- BC Games
UNCOMMON SENSE: Olympics have outlived their usefulness
So, the skiers are skiing, the skaters are skating, and the bobsledders are bobbing in Sochi, Russia.
They may as well be doing it on the moon for all I care. I’ve given this Olympics, and the couple before it, a pass. That includes the one that intruded on the city of glass to the north in 2010.
Look, I’ll admit the core utopian idea behind the Olympics is nice. Everybody puts aside their grievances for a few weeks, democracies and dictatorships alike, and gets together in the spirit of friendly competition.
The amateur athletes, many of whom usually don’t receive the most casual of interest from their countrymen, are suddenly big stars on a big stage.
I have no problem with the sports in this global sporting event. My problem is with the Olympics.
The Olympics are a fully corporatized, trademarked, travelling oligarchy, which sets up camp in a new city every two years and proceeds to siphon money to itself and select few corporate “Olympic partners.”
Countries that have no business spending billions of dollars on temporary sports infrastructure (Russia and China come to mind) would be better served pulling their people out of dreadful poverty.
Even the successful Vancouver Olympics had its share of necessary cognitive dissonance to be enjoyed. Sure, we can afford to build an Olympic Village in the expensive real estate district of False Creek, but I’m afraid we can’t find affordable housing for our own residents. Sorry.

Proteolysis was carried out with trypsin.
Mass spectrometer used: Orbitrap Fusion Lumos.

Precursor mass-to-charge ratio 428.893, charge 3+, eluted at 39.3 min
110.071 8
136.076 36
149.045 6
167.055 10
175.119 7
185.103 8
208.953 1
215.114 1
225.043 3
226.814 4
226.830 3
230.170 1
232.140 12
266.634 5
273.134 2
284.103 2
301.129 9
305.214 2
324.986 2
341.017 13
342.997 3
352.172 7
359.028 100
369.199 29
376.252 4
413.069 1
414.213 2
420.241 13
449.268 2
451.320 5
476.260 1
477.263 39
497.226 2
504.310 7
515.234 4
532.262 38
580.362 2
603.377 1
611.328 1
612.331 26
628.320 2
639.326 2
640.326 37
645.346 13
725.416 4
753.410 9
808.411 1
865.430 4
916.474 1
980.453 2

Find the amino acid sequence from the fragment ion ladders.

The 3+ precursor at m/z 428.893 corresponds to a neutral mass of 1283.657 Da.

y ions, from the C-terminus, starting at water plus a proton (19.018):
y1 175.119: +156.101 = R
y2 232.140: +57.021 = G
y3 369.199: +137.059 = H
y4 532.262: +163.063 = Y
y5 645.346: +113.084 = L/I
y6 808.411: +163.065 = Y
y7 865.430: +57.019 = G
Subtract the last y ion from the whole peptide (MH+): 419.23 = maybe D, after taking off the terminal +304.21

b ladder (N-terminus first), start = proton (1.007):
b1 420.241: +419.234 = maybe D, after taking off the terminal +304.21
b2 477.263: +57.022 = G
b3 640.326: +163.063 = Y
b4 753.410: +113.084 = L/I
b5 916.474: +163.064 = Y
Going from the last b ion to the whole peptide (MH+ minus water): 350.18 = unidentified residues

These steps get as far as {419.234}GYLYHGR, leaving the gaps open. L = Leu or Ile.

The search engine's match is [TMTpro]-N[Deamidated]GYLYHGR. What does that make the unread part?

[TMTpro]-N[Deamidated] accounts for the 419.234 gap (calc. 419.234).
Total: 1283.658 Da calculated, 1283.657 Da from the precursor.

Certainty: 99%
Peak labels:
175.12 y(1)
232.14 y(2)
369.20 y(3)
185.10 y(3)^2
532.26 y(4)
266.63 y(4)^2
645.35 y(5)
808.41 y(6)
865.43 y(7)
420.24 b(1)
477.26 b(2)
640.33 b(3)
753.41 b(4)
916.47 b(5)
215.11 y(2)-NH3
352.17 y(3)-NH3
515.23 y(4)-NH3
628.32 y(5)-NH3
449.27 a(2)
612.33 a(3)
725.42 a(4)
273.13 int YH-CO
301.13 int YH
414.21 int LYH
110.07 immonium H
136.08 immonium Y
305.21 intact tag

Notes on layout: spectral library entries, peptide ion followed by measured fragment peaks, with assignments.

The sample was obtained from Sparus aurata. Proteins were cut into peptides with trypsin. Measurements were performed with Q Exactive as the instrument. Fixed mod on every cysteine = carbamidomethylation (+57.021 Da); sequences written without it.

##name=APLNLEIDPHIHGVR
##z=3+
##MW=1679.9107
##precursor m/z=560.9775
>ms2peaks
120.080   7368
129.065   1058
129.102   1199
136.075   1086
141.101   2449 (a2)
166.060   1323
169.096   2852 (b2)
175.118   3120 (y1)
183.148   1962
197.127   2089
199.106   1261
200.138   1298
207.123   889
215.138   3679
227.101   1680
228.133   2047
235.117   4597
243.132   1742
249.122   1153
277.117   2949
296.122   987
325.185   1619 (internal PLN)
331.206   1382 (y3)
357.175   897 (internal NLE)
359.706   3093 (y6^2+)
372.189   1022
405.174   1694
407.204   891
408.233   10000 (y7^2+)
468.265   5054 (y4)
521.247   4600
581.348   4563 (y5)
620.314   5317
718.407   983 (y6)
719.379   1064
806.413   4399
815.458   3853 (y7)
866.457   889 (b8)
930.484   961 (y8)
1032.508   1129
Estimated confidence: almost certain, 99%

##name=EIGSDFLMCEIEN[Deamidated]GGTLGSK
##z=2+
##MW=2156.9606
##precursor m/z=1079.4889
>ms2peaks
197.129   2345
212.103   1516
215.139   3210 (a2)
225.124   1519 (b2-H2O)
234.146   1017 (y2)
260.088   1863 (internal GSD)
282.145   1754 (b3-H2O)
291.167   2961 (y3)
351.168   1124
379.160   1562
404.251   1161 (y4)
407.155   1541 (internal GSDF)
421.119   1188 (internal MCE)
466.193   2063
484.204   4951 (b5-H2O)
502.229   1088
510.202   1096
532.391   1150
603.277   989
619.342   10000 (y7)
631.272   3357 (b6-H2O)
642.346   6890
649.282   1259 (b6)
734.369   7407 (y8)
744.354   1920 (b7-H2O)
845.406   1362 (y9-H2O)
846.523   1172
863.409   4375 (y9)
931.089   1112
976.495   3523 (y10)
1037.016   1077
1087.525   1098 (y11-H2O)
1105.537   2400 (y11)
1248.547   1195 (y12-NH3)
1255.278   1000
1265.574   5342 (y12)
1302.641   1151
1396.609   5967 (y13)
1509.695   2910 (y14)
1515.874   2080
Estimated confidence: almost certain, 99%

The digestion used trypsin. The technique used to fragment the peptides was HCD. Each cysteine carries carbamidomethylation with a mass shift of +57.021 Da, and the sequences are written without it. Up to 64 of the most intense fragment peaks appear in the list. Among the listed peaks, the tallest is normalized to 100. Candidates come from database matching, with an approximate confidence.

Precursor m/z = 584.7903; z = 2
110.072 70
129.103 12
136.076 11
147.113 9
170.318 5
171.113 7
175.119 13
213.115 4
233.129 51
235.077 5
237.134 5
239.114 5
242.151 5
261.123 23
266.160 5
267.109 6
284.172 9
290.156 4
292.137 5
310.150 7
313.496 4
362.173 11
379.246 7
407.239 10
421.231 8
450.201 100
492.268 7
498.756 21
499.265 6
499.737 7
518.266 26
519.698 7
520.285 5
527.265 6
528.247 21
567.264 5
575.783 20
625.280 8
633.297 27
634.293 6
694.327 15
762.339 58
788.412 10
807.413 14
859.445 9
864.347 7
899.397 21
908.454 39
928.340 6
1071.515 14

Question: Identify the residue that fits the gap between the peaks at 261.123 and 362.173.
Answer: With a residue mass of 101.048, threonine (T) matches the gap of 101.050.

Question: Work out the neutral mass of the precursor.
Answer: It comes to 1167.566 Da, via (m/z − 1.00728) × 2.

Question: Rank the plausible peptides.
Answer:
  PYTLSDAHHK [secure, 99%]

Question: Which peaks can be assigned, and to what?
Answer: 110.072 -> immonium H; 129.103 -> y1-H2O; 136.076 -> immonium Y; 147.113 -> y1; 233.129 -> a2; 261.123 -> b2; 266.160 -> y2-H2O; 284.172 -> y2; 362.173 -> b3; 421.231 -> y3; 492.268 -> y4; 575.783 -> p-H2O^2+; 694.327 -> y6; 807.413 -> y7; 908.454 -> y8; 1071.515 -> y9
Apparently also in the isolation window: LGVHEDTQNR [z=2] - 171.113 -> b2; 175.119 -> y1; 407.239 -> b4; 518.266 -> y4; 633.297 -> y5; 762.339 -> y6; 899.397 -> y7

And then there’s the human rights issues (Russia and China come to mind). Not only do the governments of both countries rest on a foundation of unfathomable human misery and genocide, the contemporary rulers are little better than their predecessors.
Political persecution, summary executions, human rights atrocities, and open war with rebel states, to name but a few of their serious problems. It should have been enough to boycott the games when homosexuality was outlawed.
And then there’s the blatant corruption of it all. Somehow, $51 billion–a quarter of B.C.’s annual gross domestic product–disappeared into the pockets of Russian contractors. There hasn’t been a free-for-all like this since the Halliburton’s executives cheered the first air strike on Baghdad.
I know none of this will matter when Sidney Crosby and the men’s Olympic team start winning games next week and Canada begins thirsting for hockey gold. And I won’t deny the pleasure in watching Canadians excel, as my father did when some out-of-shape NHLers visited Moscow in 1972 and defeated the Red Menace in come-from-behind style.
But some pleasures simply aren’t worth the human cost. And the Olympics is one of them.